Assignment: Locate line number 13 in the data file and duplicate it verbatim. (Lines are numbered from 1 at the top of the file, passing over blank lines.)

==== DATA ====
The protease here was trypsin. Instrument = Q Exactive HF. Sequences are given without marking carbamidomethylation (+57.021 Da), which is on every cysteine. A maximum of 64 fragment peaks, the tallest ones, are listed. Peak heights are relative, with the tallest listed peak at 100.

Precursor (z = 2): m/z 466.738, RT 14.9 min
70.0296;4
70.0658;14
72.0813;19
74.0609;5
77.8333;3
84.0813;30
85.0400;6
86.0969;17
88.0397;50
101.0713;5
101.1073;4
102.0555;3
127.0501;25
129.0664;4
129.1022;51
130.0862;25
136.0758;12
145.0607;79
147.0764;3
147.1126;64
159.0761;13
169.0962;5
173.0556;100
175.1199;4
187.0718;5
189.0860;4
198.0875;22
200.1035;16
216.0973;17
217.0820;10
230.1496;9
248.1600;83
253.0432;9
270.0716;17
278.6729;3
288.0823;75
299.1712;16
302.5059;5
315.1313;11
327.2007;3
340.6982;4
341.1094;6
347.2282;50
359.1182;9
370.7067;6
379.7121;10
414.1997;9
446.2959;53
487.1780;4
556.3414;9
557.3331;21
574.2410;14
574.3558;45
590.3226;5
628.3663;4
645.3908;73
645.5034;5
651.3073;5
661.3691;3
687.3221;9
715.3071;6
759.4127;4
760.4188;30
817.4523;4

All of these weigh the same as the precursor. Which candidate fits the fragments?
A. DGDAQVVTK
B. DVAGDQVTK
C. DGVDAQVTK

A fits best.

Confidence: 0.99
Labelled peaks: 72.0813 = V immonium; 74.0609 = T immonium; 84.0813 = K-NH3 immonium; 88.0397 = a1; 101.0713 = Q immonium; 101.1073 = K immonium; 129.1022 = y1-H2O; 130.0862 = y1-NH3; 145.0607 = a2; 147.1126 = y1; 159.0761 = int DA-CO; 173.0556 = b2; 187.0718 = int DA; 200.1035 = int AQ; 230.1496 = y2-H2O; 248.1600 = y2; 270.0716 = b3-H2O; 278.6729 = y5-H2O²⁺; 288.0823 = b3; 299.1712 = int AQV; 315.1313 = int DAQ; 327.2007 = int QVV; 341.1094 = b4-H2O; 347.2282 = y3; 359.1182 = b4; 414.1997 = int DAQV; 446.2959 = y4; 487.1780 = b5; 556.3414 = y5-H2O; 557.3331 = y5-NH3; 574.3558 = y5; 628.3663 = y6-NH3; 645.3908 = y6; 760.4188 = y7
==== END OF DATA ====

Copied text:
101.1073;4